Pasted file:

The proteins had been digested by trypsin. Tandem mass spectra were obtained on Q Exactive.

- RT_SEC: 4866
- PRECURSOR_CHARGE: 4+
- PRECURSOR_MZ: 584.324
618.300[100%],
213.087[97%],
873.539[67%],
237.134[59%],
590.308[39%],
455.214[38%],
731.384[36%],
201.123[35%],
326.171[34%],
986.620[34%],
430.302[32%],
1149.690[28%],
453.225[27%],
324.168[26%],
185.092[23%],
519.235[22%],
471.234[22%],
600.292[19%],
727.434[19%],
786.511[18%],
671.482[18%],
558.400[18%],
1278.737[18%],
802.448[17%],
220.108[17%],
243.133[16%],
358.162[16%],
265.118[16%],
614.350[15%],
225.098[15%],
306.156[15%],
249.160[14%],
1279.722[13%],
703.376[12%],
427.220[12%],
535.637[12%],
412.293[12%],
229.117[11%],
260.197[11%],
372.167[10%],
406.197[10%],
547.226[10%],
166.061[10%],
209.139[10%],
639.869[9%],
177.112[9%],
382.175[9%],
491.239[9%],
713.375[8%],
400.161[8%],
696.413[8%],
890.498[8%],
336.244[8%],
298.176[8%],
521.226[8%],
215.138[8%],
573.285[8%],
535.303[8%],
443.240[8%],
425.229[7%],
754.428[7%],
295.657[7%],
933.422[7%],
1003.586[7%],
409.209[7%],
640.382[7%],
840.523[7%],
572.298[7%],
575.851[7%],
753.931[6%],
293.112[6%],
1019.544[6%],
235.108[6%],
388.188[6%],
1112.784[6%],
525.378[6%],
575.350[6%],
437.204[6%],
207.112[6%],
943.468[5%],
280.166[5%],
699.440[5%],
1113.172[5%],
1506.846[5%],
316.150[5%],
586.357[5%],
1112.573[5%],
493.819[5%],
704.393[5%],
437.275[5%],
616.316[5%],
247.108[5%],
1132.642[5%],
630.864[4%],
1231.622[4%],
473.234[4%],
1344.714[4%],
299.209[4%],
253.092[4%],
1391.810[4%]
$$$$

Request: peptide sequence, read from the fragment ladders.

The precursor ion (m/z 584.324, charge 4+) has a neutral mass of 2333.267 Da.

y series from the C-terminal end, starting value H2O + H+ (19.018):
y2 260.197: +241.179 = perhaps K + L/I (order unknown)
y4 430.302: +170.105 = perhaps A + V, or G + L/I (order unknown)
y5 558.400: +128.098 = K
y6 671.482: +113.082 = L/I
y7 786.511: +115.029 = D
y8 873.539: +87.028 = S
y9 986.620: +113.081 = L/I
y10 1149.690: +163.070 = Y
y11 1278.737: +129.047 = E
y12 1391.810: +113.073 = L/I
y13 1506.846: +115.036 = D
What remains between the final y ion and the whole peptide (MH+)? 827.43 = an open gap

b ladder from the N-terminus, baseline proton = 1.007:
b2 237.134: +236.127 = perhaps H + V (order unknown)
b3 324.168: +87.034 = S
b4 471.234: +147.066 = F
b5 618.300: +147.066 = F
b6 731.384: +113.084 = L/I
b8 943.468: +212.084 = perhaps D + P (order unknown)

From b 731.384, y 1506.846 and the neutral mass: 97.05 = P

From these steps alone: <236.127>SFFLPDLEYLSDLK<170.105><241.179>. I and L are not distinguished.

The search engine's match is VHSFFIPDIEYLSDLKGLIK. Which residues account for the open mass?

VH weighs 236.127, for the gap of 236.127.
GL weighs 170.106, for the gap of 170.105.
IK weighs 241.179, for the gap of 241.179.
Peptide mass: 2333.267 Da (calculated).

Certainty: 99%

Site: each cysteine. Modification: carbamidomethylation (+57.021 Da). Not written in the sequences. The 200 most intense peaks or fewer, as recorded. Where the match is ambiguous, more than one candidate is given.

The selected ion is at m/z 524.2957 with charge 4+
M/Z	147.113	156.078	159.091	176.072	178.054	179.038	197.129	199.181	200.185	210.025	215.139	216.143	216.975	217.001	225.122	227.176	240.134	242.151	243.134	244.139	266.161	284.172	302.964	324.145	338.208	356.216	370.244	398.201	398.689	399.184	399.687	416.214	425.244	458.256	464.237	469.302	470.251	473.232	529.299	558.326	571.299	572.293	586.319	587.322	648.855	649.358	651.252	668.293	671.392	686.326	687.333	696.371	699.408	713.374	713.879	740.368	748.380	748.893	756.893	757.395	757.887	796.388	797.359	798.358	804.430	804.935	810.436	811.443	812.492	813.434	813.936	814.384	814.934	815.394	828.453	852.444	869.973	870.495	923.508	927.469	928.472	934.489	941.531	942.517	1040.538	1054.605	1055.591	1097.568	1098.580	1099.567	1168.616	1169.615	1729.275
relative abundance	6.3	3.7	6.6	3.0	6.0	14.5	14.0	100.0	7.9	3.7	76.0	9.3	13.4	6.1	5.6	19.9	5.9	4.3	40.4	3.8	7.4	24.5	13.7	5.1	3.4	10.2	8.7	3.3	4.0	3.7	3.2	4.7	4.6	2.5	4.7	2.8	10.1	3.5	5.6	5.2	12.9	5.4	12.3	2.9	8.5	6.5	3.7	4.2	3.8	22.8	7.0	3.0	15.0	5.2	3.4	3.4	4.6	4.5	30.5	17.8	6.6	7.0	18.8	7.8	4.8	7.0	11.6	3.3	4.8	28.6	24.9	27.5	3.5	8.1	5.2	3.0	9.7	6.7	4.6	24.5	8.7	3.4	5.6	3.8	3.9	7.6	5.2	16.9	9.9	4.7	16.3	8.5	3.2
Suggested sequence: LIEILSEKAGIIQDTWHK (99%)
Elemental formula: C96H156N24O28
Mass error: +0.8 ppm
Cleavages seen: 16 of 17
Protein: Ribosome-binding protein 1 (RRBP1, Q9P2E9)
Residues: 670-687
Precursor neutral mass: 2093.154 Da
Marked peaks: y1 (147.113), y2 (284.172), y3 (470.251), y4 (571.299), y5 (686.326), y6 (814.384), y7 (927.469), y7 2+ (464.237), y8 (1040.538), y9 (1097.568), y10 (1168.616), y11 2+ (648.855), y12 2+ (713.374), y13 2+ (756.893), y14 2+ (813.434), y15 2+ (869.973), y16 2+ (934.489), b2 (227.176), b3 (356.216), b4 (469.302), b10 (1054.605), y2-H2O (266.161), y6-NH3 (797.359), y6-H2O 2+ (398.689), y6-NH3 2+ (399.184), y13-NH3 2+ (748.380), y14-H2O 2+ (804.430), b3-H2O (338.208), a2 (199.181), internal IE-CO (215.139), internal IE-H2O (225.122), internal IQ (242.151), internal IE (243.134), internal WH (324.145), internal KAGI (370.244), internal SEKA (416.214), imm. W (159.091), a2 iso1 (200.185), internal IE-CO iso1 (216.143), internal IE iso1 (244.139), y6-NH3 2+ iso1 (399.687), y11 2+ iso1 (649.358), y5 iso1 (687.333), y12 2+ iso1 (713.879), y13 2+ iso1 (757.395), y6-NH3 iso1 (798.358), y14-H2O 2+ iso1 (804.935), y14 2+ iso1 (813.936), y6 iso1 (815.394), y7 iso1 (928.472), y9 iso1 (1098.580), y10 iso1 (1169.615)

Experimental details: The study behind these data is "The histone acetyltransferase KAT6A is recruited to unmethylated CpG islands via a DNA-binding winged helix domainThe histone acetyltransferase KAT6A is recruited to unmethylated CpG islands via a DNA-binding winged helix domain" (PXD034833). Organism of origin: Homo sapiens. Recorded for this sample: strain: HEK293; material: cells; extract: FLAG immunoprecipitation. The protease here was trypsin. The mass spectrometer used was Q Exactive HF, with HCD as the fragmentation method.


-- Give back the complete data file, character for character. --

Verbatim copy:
The proteins had been digested by trypsin. Tandem mass spectra were obtained on Q Exactive.

- RT_SEC: 4866
- PRECURSOR_CHARGE: 4+
- PRECURSOR_MZ: 584.324
618.300[100%],
213.087[97%],
873.539[67%],
237.134[59%],
590.308[39%],
455.214[38%],
731.384[36%],
201.123[35%],
326.171[34%],
986.620[34%],
430.302[32%],
1149.690[28%],
453.225[27%],
324.168[26%],
185.092[23%],
519.235[22%],
471.234[22%],
600.292[19%],
727.434[19%],
786.511[18%],
671.482[18%],
558.400[18%],
1278.737[18%],
802.448[17%],
220.108[17%],
243.133[16%],
358.162[16%],
265.118[16%],
614.350[15%],
225.098[15%],
306.156[15%],
249.160[14%],
1279.722[13%],
703.376[12%],
427.220[12%],
535.637[12%],
412.293[12%],
229.117[11%],
260.197[11%],
372.167[10%],
406.197[10%],
547.226[10%],
166.061[10%],
209.139[10%],
639.869[9%],
177.112[9%],
382.175[9%],
491.239[9%],
713.375[8%],
400.161[8%],
696.413[8%],
890.498[8%],
336.244[8%],
298.176[8%],
521.226[8%],
215.138[8%],
573.285[8%],
535.303[8%],
443.240[8%],
425.229[7%],
754.428[7%],
295.657[7%],
933.422[7%],
1003.586[7%],
409.209[7%],
640.382[7%],
840.523[7%],
572.298[7%],
575.851[7%],
753.931[6%],
293.112[6%],
1019.544[6%],
235.108[6%],
388.188[6%],
1112.784[6%],
525.378[6%],
575.350[6%],
437.204[6%],
207.112[6%],
943.468[5%],
280.166[5%],
699.440[5%],
1113.172[5%],
1506.846[5%],
316.150[5%],
586.357[5%],
1112.573[5%],
493.819[5%],
704.393[5%],
437.275[5%],
616.316[5%],
247.108[5%],
1132.642[5%],
630.864[4%],
1231.622[4%],
473.234[4%],
1344.714[4%],
299.209[4%],
253.092[4%],
1391.810[4%]
$$$$

Request: peptide sequence, read from the fragment ladders.

The precursor ion (m/z 584.324, charge 4+) has a neutral mass of 2333.267 Da.

y series from the C-terminal end, starting value H2O + H+ (19.018):
y2 260.197: +241.179 = perhaps K + L/I (order unknown)
y4 430.302: +170.105 = perhaps A + V, or G + L/I (order unknown)
y5 558.400: +128.098 = K
y6 671.482: +113.082 = L/I
y7 786.511: +115.029 = D
y8 873.539: +87.028 = S
y9 986.620: +113.081 = L/I
y10 1149.690: +163.070 = Y
y11 1278.737: +129.047 = E
y12 1391.810: +113.073 = L/I
y13 1506.846: +115.036 = D
What remains between the final y ion and the whole peptide (MH+)? 827.43 = an open gap

b ladder from the N-terminus, baseline proton = 1.007:
b2 237.134: +236.127 = perhaps H + V (order unknown)
b3 324.168: +87.034 = S
b4 471.234: +147.066 = F
b5 618.300: +147.066 = F
b6 731.384: +113.084 = L/I
b8 943.468: +212.084 = perhaps D + P (order unknown)

From b 731.384, y 1506.846 and the neutral mass: 97.05 = P

From these steps alone: <236.127>SFFLPDLEYLSDLK<170.105><241.179>. I and L are not distinguished.

The search engine's match is VHSFFIPDIEYLSDLKGLIK. Which residues account for the open mass?

VH weighs 236.127, for the gap of 236.127.
GL weighs 170.106, for the gap of 170.105.
IK weighs 241.179, for the gap of 241.179.
Peptide mass: 2333.267 Da (calculated).

Certainty: 99%

Site: each cysteine. Modification: carbamidomethylation (+57.021 Da). Not written in the sequences. The 200 most intense peaks or fewer, as recorded. Where the match is ambiguous, more than one candidate is given.

The selected ion is at m/z 524.2957 with charge 4+
M/Z	147.113	156.078	159.091	176.072	178.054	179.038	197.129	199.181	200.185	210.025	215.139	216.143	216.975	217.001	225.122	227.176	240.134	242.151	243.134	244.139	266.161	284.172	302.964	324.145	338.208	356.216	370.244	398.201	398.689	399.184	399.687	416.214	425.244	458.256	464.237	469.302	470.251	473.232	529.299	558.326	571.299	572.293	586.319	587.322	648.855	649.358	651.252	668.293	671.392	686.326	687.333	696.371	699.408	713.374	713.879	740.368	748.380	748.893	756.893	757.395	757.887	796.388	797.359	798.358	804.430	804.935	810.436	811.443	812.492	813.434	813.936	814.384	814.934	815.394	828.453	852.444	869.973	870.495	923.508	927.469	928.472	934.489	941.531	942.517	1040.538	1054.605	1055.591	1097.568	1098.580	1099.567	1168.616	1169.615	1729.275
relative abundance	6.3	3.7	6.6	3.0	6.0	14.5	14.0	100.0	7.9	3.7	76.0	9.3	13.4	6.1	5.6	19.9	5.9	4.3	40.4	3.8	7.4	24.5	13.7	5.1	3.4	10.2	8.7	3.3	4.0	3.7	3.2	4.7	4.6	2.5	4.7	2.8	10.1	3.5	5.6	5.2	12.9	5.4	12.3	2.9	8.5	6.5	3.7	4.2	3.8	22.8	7.0	3.0	15.0	5.2	3.4	3.4	4.6	4.5	30.5	17.8	6.6	7.0	18.8	7.8	4.8	7.0	11.6	3.3	4.8	28.6	24.9	27.5	3.5	8.1	5.2	3.0	9.7	6.7	4.6	24.5	8.7	3.4	5.6	3.8	3.9	7.6	5.2	16.9	9.9	4.7	16.3	8.5	3.2
Suggested sequence: LIEILSEKAGIIQDTWHK (99%)
Elemental formula: C96H156N24O28
Mass error: +0.8 ppm
Cleavages seen: 16 of 17
Protein: Ribosome-binding protein 1 (RRBP1, Q9P2E9)
Residues: 670-687
Precursor neutral mass: 2093.154 Da
Marked peaks: y1 (147.113), y2 (284.172), y3 (470.251), y4 (571.299), y5 (686.326), y6 (814.384), y7 (927.469), y7 2+ (464.237), y8 (1040.538), y9 (1097.568), y10 (1168.616), y11 2+ (648.855), y12 2+ (713.374), y13 2+ (756.893), y14 2+ (813.434), y15 2+ (869.973), y16 2+ (934.489), b2 (227.176), b3 (356.216), b4 (469.302), b10 (1054.605), y2-H2O (266.161), y6-NH3 (797.359), y6-H2O 2+ (398.689), y6-NH3 2+ (399.184), y13-NH3 2+ (748.380), y14-H2O 2+ (804.430), b3-H2O (338.208), a2 (199.181), internal IE-CO (215.139), internal IE-H2O (225.122), internal IQ (242.151), internal IE (243.134), internal WH (324.145), internal KAGI (370.244), internal SEKA (416.214), imm. W (159.091), a2 iso1 (200.185), internal IE-CO iso1 (216.143), internal IE iso1 (244.139), y6-NH3 2+ iso1 (399.687), y11 2+ iso1 (649.358), y5 iso1 (687.333), y12 2+ iso1 (713.879), y13 2+ iso1 (757.395), y6-NH3 iso1 (798.358), y14-H2O 2+ iso1 (804.935), y14 2+ iso1 (813.936), y6 iso1 (815.394), y7 iso1 (928.472), y9 iso1 (1098.580), y10 iso1 (1169.615)

Experimental details: The study behind these data is "The histone acetyltransferase KAT6A is recruited to unmethylated CpG islands via a DNA-binding winged helix domainThe histone acetyltransferase KAT6A is recruited to unmethylated CpG islands via a DNA-binding winged helix domain" (PXD034833). Organism of origin: Homo sapiens. Recorded for this sample: strain: HEK293; material: cells; extract: FLAG immunoprecipitation. The protease here was trypsin. The mass spectrometer used was Q Exactive HF, with HCD as the fragmentation method.